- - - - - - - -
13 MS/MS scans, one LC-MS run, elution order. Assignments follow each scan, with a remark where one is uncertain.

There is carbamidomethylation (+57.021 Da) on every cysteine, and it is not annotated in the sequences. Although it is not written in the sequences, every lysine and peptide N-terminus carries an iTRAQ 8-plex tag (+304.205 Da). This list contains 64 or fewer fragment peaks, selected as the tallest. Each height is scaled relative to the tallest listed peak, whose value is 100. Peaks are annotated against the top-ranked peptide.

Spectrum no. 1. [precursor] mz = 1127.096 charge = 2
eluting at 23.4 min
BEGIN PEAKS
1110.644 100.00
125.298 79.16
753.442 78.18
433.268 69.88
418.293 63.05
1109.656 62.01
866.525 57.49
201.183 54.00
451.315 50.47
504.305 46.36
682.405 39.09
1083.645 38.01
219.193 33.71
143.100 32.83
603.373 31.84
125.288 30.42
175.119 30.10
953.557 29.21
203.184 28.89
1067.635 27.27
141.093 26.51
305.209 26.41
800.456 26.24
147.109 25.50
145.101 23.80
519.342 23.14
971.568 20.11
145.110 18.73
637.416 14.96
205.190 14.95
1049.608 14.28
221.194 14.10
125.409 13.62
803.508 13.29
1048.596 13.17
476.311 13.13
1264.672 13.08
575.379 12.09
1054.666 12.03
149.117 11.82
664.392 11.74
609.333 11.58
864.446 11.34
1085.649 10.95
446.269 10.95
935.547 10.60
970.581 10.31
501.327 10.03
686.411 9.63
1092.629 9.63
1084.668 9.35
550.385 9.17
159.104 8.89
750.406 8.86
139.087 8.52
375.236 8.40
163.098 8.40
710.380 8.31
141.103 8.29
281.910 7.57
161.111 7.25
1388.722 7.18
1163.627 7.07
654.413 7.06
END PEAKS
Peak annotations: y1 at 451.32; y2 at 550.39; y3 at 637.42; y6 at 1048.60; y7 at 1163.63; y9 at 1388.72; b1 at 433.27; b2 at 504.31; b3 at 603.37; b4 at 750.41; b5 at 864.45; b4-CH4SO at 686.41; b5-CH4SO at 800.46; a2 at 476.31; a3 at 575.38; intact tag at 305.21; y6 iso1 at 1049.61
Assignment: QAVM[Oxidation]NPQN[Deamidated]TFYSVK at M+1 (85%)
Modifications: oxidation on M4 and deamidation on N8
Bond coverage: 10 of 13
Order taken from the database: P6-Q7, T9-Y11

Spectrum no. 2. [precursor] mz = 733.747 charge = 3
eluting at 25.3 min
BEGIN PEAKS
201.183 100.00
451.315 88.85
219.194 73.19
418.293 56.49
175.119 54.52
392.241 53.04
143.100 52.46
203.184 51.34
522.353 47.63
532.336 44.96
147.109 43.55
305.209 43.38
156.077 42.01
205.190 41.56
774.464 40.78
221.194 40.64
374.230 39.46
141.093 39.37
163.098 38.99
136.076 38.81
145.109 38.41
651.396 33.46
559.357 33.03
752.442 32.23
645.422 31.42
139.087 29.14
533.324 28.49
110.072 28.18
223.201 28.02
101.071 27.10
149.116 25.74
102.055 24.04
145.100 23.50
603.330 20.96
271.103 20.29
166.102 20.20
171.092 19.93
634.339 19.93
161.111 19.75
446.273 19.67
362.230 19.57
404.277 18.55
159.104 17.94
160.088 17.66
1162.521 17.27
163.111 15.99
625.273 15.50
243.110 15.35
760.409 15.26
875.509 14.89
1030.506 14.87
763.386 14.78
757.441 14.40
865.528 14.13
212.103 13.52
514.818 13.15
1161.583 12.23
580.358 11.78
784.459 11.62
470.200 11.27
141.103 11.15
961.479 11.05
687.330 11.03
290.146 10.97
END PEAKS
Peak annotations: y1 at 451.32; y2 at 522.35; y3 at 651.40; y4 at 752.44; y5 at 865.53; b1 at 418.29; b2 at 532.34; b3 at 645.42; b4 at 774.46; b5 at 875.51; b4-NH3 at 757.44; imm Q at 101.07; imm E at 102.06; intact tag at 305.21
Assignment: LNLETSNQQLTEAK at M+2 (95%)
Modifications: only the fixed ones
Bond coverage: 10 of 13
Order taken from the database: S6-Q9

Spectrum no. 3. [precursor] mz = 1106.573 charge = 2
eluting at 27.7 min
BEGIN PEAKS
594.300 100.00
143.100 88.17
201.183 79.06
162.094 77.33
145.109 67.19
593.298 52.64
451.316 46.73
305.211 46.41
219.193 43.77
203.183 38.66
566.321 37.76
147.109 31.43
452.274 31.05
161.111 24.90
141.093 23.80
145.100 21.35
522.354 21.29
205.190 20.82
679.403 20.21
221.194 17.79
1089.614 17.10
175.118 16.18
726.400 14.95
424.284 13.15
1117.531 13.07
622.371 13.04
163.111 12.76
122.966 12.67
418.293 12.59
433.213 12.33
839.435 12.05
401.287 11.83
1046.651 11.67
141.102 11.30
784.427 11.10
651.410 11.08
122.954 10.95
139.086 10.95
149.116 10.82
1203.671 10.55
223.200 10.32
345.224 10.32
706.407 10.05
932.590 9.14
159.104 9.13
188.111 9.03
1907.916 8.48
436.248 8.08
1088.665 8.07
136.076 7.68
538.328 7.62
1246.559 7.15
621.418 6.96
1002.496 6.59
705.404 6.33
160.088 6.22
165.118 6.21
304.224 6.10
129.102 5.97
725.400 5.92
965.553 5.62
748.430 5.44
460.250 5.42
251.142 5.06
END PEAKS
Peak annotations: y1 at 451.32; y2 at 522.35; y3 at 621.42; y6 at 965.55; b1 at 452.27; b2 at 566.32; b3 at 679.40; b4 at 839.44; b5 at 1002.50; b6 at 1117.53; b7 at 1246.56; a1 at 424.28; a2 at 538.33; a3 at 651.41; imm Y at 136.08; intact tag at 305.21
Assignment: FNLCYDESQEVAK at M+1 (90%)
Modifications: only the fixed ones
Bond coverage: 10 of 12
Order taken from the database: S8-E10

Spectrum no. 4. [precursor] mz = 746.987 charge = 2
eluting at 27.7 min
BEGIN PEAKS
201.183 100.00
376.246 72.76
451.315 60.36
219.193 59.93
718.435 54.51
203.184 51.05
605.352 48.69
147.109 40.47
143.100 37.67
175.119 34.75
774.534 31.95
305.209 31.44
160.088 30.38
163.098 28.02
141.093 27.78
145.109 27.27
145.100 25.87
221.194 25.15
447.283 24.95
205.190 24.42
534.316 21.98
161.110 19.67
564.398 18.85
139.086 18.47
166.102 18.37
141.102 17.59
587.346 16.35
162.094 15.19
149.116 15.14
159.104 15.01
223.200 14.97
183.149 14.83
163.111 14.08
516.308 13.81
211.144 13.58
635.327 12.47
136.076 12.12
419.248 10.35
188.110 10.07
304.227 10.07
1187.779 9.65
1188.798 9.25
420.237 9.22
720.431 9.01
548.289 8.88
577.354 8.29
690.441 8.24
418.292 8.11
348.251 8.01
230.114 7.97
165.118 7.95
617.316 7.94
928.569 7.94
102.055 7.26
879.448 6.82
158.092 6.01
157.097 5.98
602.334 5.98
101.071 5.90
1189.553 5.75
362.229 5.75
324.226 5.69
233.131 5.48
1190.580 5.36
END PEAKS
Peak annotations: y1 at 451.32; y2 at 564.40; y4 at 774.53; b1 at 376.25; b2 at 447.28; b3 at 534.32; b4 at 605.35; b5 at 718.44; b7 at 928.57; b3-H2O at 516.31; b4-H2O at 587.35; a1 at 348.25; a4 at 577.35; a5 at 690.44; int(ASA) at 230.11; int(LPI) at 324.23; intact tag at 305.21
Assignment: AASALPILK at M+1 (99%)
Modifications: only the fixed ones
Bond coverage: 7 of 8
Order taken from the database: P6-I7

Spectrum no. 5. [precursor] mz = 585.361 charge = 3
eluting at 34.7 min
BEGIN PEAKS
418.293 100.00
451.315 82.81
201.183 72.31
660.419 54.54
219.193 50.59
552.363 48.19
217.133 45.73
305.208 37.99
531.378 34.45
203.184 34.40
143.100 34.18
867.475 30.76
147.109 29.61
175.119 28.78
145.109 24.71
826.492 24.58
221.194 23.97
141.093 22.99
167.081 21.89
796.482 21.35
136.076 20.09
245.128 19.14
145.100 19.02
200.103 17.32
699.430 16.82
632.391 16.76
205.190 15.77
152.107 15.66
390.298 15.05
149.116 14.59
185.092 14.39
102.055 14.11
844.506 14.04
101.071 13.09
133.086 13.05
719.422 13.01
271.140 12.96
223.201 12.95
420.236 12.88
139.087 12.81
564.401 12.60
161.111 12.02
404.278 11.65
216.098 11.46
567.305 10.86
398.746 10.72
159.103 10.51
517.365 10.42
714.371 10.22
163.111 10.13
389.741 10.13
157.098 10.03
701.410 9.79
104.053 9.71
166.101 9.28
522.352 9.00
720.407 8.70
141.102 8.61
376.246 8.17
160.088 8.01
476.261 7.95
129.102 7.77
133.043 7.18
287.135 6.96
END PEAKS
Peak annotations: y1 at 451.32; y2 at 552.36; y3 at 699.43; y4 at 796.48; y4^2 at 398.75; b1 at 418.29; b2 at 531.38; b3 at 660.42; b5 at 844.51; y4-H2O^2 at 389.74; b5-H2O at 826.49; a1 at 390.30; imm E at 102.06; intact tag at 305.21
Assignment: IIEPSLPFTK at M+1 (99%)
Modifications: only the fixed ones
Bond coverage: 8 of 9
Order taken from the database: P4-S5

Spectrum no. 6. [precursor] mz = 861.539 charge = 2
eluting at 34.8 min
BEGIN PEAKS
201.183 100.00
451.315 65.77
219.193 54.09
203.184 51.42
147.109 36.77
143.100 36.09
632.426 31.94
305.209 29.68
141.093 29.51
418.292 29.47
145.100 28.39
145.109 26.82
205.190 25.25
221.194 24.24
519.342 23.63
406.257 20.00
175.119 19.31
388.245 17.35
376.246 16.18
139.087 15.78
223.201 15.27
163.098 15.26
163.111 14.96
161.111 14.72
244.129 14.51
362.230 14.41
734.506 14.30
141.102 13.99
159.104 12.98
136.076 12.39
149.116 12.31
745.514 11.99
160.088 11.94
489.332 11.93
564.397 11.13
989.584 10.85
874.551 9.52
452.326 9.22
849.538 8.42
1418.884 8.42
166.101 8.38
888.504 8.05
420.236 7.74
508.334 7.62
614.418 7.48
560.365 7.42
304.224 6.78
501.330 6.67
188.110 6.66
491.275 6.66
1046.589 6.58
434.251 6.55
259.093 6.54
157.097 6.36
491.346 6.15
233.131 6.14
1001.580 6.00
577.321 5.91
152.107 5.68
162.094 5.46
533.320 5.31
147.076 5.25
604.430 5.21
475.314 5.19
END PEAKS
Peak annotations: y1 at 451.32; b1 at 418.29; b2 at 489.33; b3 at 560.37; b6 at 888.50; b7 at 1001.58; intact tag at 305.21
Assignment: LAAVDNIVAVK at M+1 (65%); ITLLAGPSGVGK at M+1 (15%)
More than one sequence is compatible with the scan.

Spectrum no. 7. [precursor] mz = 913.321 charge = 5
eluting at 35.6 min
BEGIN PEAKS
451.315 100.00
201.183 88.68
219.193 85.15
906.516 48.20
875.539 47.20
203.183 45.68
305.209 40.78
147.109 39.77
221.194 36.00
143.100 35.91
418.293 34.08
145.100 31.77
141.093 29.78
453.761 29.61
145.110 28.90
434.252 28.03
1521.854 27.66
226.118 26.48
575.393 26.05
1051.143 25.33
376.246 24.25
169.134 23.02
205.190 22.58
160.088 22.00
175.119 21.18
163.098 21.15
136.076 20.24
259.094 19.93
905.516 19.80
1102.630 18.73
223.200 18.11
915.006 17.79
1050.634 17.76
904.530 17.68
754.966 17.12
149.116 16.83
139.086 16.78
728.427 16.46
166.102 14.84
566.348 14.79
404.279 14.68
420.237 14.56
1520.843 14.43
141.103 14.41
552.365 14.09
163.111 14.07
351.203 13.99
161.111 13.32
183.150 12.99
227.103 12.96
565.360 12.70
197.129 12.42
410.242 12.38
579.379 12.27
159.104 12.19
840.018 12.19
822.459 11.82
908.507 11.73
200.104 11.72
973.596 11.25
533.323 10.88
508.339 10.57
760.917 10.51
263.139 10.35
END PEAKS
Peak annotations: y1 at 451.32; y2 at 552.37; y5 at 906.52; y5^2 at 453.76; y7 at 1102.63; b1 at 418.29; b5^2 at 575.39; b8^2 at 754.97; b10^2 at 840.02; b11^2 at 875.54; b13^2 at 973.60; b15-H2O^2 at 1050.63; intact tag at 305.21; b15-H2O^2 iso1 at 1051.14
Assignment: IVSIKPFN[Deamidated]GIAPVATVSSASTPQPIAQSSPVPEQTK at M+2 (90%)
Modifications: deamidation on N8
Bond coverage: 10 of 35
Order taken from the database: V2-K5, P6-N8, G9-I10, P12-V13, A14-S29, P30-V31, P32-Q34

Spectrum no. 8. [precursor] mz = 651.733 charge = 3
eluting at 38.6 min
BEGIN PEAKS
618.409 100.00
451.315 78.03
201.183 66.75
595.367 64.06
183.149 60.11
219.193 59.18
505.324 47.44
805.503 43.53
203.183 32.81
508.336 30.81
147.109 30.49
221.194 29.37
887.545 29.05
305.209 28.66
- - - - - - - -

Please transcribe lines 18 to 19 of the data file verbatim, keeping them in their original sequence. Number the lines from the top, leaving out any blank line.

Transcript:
219.193 33.71
143.100 32.83